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Maternal responses to neonatal crying Dunn, Pauline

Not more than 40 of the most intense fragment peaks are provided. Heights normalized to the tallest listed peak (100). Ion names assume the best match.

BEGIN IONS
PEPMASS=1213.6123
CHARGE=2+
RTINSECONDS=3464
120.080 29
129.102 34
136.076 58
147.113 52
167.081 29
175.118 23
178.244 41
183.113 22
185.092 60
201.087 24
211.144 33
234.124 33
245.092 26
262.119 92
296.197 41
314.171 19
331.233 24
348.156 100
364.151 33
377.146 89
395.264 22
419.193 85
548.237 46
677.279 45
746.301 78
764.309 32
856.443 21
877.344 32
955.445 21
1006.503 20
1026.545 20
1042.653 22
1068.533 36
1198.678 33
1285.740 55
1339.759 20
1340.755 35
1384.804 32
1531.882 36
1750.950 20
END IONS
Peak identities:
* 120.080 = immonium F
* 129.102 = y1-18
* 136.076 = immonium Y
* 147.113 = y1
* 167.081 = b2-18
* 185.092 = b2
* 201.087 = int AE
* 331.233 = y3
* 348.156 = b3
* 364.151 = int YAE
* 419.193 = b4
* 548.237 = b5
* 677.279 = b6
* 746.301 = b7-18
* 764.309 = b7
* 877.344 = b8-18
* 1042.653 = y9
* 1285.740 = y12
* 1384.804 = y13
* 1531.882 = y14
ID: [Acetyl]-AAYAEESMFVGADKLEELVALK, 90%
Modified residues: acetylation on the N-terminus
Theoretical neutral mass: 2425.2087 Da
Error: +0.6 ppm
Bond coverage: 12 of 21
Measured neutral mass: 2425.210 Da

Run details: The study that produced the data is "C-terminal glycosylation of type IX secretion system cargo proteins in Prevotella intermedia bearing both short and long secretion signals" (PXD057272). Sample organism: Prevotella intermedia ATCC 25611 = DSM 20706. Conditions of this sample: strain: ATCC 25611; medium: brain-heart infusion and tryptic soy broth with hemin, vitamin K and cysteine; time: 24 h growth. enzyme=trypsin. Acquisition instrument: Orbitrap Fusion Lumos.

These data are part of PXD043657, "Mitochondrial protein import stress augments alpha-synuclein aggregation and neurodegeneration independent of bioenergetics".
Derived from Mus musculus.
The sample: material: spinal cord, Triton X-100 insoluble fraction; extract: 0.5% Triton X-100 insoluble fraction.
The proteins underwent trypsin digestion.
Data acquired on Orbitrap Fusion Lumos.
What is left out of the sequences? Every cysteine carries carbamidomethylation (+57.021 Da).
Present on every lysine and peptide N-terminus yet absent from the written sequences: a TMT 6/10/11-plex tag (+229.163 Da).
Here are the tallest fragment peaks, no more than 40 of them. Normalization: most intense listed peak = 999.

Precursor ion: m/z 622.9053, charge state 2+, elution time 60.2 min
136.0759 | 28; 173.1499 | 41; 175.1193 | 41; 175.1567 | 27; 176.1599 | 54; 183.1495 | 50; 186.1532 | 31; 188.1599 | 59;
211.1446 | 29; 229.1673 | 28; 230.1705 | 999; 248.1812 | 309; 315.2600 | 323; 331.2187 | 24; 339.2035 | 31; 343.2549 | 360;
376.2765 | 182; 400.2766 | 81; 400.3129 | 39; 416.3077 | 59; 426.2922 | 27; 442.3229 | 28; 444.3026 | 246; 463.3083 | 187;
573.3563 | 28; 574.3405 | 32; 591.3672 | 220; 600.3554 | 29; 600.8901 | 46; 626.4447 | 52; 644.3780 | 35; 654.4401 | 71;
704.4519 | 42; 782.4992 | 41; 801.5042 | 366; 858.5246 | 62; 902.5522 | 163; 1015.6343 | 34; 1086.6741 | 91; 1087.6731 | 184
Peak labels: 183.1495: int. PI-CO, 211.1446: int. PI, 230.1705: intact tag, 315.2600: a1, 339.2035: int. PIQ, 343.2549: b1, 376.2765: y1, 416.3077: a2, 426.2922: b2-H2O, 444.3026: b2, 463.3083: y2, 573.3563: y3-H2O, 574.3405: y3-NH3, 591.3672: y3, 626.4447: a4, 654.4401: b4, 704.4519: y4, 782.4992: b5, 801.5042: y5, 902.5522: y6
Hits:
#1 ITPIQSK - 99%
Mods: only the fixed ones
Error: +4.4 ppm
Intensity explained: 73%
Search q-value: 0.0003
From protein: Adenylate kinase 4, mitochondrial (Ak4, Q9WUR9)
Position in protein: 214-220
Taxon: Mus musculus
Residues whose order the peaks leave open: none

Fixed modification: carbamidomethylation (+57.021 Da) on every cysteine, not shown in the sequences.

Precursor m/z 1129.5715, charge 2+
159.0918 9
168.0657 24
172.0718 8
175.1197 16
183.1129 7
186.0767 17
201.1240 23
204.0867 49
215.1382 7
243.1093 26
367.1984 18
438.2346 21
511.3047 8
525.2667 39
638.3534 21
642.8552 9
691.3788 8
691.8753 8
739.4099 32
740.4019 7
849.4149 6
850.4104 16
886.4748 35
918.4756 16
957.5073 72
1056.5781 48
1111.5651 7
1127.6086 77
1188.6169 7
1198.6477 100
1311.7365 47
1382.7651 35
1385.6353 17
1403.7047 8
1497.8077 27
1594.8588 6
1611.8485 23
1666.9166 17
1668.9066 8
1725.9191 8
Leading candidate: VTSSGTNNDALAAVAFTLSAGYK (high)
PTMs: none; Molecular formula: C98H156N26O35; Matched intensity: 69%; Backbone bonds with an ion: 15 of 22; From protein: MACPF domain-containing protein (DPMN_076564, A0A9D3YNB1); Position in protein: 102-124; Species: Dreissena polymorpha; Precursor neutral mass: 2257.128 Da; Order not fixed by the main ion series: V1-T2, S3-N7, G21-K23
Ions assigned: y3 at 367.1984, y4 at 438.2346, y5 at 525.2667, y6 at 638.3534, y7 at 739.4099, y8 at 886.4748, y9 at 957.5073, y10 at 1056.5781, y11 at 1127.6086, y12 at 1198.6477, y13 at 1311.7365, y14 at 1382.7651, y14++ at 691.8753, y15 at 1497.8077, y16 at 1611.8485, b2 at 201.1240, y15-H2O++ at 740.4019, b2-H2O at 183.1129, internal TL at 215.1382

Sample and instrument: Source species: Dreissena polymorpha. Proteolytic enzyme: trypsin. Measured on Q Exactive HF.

This descriptive study investigated mothers' perceptions of and responses to neonatal crying behavior for the purpose of providing more relevant and effective nursing care to mothers with young infants. With the guidance of an interactive framework, quantitative and qualitative data were collected at three different time periods in the first postpartum month from 19 primiparous women who delivered healthy full term infants. Findings indicated that on the third postpartum day neonatal crying behavior was not an anticipated caregiving concern for any of the mothers. By the fourth postpartum week, however, 9 of the 19 mothers rated crying as a concern and had recorded significantly more crying behavior than the 10 mothers for whom crying was of little or no concern. Data revealed that the infants whose crying was of less concern were more content, consistently consolable, gave clearer cues regarding distress and comfort and had more easily definable and more compatible behavioral patterns than the infants whose crying was a concern. Mothers with little or no concern about their infant's crying differed from those with concerns in that they expected more crying behavior, perceived crying more positively, and were more prompt in their response to signs of distress. There were also statistically significant differences in that mothers with little or no concerns about crying were less concerned about spoiling their infant and experienced neonatal crying as a less negative influence on their feelings of maternal confidence. As a total group, the mothers' interpretations and responses to neonatal crying behavior were empiric and reflective of little academic or experiential preparation for understanding and managing neonatal crying. Mothers' expectations and health professionals' responses support a societal belief that mothering is intuitive, instinctive and to be learned "on the job." Findings indicate that the perinatal nurse needs to anticipate neonatal crying as a caregiving concern of mothers with young infants and must know and utilize current theory associated with infant crying and maternal-infant interaction. The nurse must participate in the generation and subsequent promotion of innovative nursing interventions to decrease mothers' concerns about and increase their management of neonatal crying behavior.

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